By Emma Sage, SCAA
This work began about three years ago, leading up to the SCAA Symposium in Boston, where we had a scientific session focusing on coffee genetics. Little did I know at the time that this project would turn into a multi-year, multi-disciplinary treasure hunt. For a presentation on this topic at Symposium, I did a lot of research into the historical genetic background of Coffea arabica. What I found was a surprising story. After researching all possible documentation and expertise in the area of coffee genetics and history, the evidence pointed to coffee being a very messy crop, genetically. The complex history of the distribution of Arabica, filled with genetic restrictions, bottlenecks, and inadvertent hybridization events, paired with hundreds of years of mostly undocumented transport of seeds and plantlets, leaves the industry with a lot of knowledge gaps. By tracing history and genetics, and putting together modern scientific information, this is the best picture I can give you as to which coffees were bred intentionally, which were natural crosses, which are related to one another, which cultivars are relatively stable, and which are not.
As coffee professionals, you can use this information to increase the information transparency around your product, and the historical and geographical context can help you understand your favorite coffees. To be able to tell the story of a coffee is a gift and a worthwhile undertaking. I hope that the botanist in me can assist you with that goal. If you are searching for information on a coffee, I hope you can find it on this list.
To be clear, this list will not tell you what these coffees taste like, it won’t describe the cup quality of these coffees, nor will it suggest where to find or buy these coffees. This list will not show you how to differentiate between these coffees, because many–if not most of them–are indistinguishable in the field. It will not tell you the exact genetic linkage between all coffees, because this is not well documented or supported by published research studies.
Where relationships between coffees are not indicated, it is because there was no evidence to support that they were related. Where no explanation is given about a coffee, it is because no verifiable source of information could be located on it, other than its general affiliation with a cultivar. Many of the coffees bred purposefully at agricultural institutions have a long and complex pedigree that is not publically available. It is my hope that over time, this website will grow and change as more information becomes available, either in the form of new research or new relationships. I am certain that it is not the whole story, and look forward to the rest of the treasure hunt.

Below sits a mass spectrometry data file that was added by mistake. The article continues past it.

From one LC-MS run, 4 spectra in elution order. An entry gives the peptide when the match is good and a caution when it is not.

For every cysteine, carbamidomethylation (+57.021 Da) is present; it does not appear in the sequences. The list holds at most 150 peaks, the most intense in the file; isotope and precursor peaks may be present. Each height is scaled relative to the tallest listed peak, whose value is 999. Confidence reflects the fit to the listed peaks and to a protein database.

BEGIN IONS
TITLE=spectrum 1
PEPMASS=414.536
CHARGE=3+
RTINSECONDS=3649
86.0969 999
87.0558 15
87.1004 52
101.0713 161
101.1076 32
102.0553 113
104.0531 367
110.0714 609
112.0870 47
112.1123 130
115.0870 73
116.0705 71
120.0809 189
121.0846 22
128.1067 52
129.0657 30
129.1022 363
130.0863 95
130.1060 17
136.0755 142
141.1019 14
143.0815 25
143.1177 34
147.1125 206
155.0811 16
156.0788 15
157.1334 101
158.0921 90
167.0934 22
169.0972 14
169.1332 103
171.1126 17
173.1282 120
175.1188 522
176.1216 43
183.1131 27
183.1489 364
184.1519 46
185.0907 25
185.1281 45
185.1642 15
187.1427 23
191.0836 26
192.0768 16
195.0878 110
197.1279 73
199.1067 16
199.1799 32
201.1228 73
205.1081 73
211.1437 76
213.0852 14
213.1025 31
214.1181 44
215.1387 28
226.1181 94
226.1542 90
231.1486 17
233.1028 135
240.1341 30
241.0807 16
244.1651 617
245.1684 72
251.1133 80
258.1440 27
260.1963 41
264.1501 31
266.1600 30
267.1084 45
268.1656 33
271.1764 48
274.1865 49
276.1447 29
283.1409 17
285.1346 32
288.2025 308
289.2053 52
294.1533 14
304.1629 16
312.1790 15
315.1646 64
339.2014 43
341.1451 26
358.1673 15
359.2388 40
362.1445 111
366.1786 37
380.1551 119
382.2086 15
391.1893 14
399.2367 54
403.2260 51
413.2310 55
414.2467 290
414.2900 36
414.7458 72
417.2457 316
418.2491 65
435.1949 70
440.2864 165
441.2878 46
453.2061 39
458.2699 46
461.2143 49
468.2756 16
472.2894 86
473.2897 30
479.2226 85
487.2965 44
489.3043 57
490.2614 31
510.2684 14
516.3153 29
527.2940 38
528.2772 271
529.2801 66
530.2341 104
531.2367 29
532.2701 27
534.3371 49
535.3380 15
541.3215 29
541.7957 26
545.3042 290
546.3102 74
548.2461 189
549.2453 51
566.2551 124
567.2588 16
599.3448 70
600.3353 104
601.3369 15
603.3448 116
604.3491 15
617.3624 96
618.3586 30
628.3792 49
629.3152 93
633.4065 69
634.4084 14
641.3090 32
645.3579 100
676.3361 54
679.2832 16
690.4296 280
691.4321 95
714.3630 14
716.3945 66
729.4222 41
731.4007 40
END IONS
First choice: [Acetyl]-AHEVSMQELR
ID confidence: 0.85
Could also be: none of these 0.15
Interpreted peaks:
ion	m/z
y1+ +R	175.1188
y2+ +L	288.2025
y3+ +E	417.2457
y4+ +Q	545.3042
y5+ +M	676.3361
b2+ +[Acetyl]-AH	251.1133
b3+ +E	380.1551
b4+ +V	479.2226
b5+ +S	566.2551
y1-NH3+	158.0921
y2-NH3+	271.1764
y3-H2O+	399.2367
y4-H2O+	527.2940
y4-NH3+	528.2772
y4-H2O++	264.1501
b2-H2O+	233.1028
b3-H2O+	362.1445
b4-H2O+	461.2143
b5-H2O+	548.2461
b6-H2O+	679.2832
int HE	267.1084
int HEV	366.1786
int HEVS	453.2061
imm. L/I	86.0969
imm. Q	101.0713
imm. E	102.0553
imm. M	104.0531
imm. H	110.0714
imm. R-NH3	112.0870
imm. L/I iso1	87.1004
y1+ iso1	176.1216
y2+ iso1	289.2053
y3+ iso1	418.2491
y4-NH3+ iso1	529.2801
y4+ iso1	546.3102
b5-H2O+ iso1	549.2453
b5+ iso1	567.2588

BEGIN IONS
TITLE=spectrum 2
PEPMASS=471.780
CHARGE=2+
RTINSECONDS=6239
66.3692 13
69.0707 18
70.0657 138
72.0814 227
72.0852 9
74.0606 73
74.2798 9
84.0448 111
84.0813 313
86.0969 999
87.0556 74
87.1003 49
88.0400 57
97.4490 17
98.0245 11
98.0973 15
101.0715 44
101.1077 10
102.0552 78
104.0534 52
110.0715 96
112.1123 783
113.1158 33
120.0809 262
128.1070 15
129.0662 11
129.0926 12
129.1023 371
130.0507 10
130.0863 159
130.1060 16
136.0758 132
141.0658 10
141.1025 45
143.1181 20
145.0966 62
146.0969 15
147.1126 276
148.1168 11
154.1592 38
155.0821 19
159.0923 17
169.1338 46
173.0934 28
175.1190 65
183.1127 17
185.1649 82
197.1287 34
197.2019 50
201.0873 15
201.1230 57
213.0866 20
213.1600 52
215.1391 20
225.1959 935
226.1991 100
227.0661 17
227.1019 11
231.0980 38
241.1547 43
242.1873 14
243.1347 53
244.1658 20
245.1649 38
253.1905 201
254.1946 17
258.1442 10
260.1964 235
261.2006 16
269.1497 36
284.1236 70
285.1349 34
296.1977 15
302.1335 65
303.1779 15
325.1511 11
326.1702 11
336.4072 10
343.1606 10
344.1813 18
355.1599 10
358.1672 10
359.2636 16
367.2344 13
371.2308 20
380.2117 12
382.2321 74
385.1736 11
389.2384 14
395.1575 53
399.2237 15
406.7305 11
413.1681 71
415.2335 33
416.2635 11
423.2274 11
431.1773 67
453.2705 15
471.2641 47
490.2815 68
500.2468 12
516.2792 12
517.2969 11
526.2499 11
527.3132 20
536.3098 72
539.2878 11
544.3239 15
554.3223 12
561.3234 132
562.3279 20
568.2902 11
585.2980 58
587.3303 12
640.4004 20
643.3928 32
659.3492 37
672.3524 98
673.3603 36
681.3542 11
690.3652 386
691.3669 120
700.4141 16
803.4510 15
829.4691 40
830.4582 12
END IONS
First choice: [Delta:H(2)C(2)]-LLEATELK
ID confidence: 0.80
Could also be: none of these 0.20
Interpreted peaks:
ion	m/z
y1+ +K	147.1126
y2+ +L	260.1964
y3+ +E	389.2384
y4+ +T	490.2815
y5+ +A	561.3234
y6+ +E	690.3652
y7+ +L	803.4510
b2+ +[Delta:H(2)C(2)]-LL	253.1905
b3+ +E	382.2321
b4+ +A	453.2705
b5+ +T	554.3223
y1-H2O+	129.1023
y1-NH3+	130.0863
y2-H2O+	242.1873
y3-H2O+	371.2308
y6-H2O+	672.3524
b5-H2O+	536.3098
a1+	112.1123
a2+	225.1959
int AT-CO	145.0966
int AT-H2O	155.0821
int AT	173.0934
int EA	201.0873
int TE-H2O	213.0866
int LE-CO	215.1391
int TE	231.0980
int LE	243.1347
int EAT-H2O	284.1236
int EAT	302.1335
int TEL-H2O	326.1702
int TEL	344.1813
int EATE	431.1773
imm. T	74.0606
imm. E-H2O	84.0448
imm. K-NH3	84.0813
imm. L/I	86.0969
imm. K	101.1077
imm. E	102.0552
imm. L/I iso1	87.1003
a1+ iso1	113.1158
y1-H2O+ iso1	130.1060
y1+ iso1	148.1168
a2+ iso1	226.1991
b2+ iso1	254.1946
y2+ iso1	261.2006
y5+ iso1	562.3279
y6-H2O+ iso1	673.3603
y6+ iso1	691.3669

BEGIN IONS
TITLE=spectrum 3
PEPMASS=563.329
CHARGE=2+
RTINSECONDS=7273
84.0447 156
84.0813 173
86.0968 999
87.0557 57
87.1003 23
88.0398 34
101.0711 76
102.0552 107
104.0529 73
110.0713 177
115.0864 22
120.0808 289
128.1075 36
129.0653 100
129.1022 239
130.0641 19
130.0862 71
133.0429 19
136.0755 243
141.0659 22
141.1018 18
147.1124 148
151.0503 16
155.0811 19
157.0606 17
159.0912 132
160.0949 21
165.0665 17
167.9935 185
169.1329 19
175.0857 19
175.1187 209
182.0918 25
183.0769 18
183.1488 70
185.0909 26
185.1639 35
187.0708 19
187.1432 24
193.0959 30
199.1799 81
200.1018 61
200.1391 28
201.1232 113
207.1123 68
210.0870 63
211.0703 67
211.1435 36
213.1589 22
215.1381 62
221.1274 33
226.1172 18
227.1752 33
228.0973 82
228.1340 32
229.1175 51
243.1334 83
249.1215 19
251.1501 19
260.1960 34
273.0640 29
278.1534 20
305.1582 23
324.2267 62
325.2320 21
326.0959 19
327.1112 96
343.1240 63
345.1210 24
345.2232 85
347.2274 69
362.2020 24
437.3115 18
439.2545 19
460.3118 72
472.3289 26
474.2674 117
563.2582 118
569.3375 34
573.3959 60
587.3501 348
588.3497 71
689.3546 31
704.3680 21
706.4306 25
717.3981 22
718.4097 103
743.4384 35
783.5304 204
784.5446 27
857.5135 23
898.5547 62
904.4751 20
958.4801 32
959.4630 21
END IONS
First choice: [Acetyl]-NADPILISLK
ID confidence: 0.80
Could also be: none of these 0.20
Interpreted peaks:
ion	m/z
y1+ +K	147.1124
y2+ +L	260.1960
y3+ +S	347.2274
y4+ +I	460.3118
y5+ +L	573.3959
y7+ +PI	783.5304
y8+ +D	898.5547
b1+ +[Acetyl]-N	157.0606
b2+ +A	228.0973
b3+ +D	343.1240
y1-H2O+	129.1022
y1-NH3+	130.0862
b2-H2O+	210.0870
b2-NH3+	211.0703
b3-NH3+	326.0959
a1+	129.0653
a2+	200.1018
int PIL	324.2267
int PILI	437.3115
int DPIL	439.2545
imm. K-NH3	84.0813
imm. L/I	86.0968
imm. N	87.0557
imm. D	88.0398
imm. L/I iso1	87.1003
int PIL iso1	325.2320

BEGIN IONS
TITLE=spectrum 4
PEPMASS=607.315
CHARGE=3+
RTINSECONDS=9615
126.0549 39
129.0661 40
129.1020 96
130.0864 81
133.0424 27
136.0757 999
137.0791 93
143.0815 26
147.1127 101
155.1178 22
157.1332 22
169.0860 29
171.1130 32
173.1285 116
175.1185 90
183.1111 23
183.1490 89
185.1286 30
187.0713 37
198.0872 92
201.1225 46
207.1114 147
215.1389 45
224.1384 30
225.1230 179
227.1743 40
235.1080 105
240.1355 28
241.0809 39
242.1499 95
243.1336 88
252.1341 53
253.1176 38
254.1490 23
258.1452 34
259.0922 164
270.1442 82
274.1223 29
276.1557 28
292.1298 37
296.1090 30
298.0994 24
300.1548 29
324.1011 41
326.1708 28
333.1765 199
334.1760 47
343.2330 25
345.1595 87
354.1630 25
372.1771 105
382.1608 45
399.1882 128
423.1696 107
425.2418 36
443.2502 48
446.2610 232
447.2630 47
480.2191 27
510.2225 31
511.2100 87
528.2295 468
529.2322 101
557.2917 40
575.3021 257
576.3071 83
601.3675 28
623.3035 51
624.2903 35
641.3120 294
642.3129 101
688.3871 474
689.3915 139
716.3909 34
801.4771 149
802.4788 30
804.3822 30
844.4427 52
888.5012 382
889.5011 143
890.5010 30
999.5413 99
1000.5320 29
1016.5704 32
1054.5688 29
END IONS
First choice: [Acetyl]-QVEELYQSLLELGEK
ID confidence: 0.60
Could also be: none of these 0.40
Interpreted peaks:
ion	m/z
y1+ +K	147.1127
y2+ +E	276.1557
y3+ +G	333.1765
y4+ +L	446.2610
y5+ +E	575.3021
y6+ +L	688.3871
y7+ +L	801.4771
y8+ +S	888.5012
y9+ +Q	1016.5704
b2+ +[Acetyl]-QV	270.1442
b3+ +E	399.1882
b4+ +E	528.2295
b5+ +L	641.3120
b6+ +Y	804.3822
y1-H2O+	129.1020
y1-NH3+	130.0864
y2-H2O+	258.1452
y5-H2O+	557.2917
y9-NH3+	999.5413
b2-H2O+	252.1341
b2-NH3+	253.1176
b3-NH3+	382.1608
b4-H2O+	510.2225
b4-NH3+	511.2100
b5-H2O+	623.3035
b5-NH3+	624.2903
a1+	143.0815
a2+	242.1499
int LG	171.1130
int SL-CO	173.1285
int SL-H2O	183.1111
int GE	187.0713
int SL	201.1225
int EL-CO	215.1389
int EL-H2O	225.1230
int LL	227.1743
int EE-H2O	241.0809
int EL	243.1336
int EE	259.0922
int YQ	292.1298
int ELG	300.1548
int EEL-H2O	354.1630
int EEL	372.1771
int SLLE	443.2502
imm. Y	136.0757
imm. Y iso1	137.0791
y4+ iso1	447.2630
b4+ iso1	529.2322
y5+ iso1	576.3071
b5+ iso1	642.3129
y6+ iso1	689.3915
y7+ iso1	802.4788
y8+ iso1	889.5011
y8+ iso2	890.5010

An Excerpt from “Coffee Plants of the World”
Typica versus Bourbon: The Story
Coffea arabica, which is indigenous to Ethiopia and some neighboring lands, was first transported out of its homeland into neighboring Yemen. From Yemen, coffee was spread around the world. The coffees that we call “typicas” today originated from plants that left Yemen and were taken to Java and outlying islands, possibly by the Dutch, possibly with the mythical monk Baba Budan. The coffees we call Bourbon today stem from plants transported to Ile Bourbon with the French. Both of these epic journeys may have involved a very small number of coffee plants or seeds.
Typica: This is a tall cultivar of Coffea arabica, originating from the coffee brought to Java from Yemen (possibly via India). This plant, the most similar to what we today call Java, was spread from the island of Java in the early 1700s. It has bronze-tipped young leaves, and the fruit and seeds are large. Typica plants are known to have relatively low productivity and are susceptible to all main pests and diseases.
Bourbon: A common cultivar of C. arabica that developed naturally on Île Bourbon (an island in the Indian Ocean, east of Madagascar, now known as Réunion) from coffee brought to the island from Yemen by the French. Depending on the specific sub-group, this coffee can be red (Vermelho) or yellow (Amarelo). These plants generally have broader leaves and rounder fruit and seeds than Typica varieties. Stems are stronger and stand more upright than Typica. They are susceptible to all major diseases and pests.
Read more at scaa.org/resources
Emma Sage is SCAA’s coffee science manager. Before moving into the coffee industry, she completed degrees in ecology and botany, and dabbled in the wine industry. She enjoys learning all there is to know about the science of coffee (and more importantly, sharing it with you).